If Canada, for example, were to take advantage of the exemption and start selling uranium to India for its civilian programs, it would, contrary to Article I, be assisting India in the manufacture of nuclear weapons inasmuch as more of India's domestic uranium would then become available to its military program, and thus for accelerated warhead production.

India's growing arsenal would obviously not go unnoticed in Pakistan or China, risking a new south and north Asian nuclear arms race. And if foundational rules can be set aside in the interests of building new strategic alliances, it will not take China long to think about strengthening its strategic alliance with Pakistan, indeed the two have already been speculating on that very thing.

Exempting India from the basic fullscope safeguards rule would clearly serve particular interests, but the non-proliferation regime is not among them.

Even so, opponents of the exemption and proponents of disarmament face an uncomfortable reality - the status quo with regard to India, Israel, and Pakistan, the three states with nuclear weapons that are outside the NPT, is also weakening the non-proliferation regime. The prohibition on civilian nuclear co-operation has not prevented India (or Israel or Pakistan) from steadily building nuclear weapons. Simply continuing current policy is not going to induce any of them to give up their now significant arsenals.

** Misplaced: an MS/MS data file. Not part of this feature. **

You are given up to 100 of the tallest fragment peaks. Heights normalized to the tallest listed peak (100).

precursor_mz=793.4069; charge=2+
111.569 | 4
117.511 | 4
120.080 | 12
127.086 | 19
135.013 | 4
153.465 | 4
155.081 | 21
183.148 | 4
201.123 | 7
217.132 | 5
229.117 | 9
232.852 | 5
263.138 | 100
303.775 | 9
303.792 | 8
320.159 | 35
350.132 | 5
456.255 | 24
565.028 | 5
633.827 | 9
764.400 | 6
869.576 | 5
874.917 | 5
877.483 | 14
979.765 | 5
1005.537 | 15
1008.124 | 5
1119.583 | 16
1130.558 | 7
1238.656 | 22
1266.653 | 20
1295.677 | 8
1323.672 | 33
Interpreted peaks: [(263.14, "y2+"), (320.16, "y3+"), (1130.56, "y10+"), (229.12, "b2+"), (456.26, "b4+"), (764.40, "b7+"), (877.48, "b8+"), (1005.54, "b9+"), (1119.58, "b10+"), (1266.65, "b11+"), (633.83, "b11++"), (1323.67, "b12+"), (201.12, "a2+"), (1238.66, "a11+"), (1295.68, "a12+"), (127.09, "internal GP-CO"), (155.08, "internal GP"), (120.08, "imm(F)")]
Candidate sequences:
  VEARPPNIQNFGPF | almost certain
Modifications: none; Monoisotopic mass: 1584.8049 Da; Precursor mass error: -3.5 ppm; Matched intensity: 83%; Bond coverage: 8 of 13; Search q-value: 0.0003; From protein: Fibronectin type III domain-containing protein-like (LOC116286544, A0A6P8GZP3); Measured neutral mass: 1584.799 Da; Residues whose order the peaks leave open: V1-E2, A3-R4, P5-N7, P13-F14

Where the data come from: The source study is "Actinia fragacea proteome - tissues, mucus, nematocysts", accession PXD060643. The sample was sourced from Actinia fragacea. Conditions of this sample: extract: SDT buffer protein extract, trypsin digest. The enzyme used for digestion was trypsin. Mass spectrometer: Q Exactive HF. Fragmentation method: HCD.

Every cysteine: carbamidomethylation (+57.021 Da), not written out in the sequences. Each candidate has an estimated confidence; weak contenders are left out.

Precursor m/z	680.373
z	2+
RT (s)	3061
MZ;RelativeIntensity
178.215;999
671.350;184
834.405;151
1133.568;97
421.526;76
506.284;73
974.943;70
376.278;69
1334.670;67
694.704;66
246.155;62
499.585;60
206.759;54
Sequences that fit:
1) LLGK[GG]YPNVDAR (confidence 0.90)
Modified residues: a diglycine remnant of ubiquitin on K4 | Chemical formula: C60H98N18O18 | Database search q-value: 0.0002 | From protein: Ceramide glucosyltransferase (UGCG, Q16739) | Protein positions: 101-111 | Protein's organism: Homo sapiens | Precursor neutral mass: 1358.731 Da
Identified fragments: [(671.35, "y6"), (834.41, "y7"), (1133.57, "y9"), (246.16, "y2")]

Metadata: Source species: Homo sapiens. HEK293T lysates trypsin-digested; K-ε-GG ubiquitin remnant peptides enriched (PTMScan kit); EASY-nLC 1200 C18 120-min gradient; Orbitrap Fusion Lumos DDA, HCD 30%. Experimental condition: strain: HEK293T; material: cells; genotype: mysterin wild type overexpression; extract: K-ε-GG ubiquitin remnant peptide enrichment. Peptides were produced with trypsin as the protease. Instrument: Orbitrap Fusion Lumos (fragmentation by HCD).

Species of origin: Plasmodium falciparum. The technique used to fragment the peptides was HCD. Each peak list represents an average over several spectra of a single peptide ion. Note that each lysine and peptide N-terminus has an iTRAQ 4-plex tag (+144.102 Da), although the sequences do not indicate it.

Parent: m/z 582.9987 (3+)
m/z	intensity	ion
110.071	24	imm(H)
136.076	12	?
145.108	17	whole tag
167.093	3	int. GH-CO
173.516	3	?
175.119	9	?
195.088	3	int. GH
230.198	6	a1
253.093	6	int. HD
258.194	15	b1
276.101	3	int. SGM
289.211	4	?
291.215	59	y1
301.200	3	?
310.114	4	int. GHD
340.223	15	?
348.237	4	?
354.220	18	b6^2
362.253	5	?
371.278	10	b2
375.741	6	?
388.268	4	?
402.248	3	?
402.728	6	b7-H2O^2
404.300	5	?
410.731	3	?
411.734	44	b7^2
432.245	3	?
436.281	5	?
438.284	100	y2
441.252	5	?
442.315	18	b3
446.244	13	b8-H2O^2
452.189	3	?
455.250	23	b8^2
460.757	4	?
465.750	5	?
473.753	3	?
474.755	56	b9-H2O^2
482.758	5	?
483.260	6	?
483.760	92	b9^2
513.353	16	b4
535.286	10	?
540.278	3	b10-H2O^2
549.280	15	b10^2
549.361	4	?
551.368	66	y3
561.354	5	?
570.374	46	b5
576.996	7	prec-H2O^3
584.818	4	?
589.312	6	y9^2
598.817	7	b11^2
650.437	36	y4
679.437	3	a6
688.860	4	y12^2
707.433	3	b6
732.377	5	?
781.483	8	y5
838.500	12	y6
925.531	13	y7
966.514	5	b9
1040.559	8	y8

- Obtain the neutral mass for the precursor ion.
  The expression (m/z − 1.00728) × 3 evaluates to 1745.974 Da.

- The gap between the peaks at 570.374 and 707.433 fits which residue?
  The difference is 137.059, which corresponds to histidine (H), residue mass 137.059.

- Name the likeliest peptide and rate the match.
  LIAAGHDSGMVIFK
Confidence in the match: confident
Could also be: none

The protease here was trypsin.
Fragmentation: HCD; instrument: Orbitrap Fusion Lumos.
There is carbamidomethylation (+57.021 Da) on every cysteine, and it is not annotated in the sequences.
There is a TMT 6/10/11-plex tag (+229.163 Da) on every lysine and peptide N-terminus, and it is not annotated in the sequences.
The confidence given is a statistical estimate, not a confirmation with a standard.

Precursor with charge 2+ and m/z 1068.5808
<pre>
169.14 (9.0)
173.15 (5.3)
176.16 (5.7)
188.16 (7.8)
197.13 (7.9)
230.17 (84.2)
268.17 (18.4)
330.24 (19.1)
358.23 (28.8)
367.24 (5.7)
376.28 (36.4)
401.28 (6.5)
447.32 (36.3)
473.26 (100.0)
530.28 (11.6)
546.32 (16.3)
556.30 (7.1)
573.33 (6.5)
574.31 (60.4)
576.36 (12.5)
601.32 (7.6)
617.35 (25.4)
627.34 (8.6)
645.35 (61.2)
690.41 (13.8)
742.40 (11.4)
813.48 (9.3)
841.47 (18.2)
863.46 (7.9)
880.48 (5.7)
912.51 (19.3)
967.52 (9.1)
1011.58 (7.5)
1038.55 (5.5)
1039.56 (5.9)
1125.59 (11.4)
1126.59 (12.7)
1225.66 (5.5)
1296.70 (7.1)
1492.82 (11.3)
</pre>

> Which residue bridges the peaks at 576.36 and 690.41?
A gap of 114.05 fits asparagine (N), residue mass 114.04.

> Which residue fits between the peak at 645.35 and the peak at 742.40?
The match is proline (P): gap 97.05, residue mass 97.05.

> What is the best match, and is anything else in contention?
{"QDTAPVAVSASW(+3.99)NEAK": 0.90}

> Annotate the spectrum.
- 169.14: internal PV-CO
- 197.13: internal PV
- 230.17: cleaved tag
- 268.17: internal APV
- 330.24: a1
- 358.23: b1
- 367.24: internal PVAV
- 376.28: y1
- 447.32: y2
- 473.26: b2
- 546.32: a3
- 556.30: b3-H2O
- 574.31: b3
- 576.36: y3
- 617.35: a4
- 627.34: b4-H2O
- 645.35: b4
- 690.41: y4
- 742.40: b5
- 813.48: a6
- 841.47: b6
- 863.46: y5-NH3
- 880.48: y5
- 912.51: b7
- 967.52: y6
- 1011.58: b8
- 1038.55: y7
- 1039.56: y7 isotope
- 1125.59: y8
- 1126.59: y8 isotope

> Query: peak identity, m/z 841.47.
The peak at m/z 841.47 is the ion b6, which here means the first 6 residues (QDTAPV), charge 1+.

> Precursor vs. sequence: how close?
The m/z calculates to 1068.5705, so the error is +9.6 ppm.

So that raises the legitimate question of a compromise. Could the exemption for India be sufficiently conditioned-that is, linked to concrete non-proliferation commitments-to actually produce a non-proliferation benefit?

The question has certainly been explored, and the disarmament community generally points to at least three such conditions. If India is to be exempted from the full-scope safeguards rule while retaining its existing nuclear arsenal, it should at least be required to: a) commit to an end to testing and to seal that commitment with the signing and ratification of the Comprehensive Test Ban Treaty (CTBT); b) commit to a verifiable moratorium on producing fissile materials for weapons purposes, pending the negotiation and entry into force of a fissile materials treaty; and c) declare that it fully accepts the disarmament obligations of Article VI of the NPT and the related decisions of NPT Review Conferences.

In the short run, the domestic politics of India would lead it to reject such a compromise, but the offer of an exemption to the full-scope safeguards rule with these conditions attached would confirm key disarmament objectives and preserve the principle that the trade in civilian nuclear materials and technology can never be allowed to even indirectly aid a weapons program. That would be a non-proliferation payoff for Canada and other traditional disarmament champions to pursue at the NSG.

It would also show India a genuine path toward the non-proliferation mainstream and the common global effort toward the increasingly respectable goal of a world without nuclear weapons.

The opinions expressed in this article/multimedia are those of the author(s) and do not necessarily reflect the views of CIGI or its Board of Directors.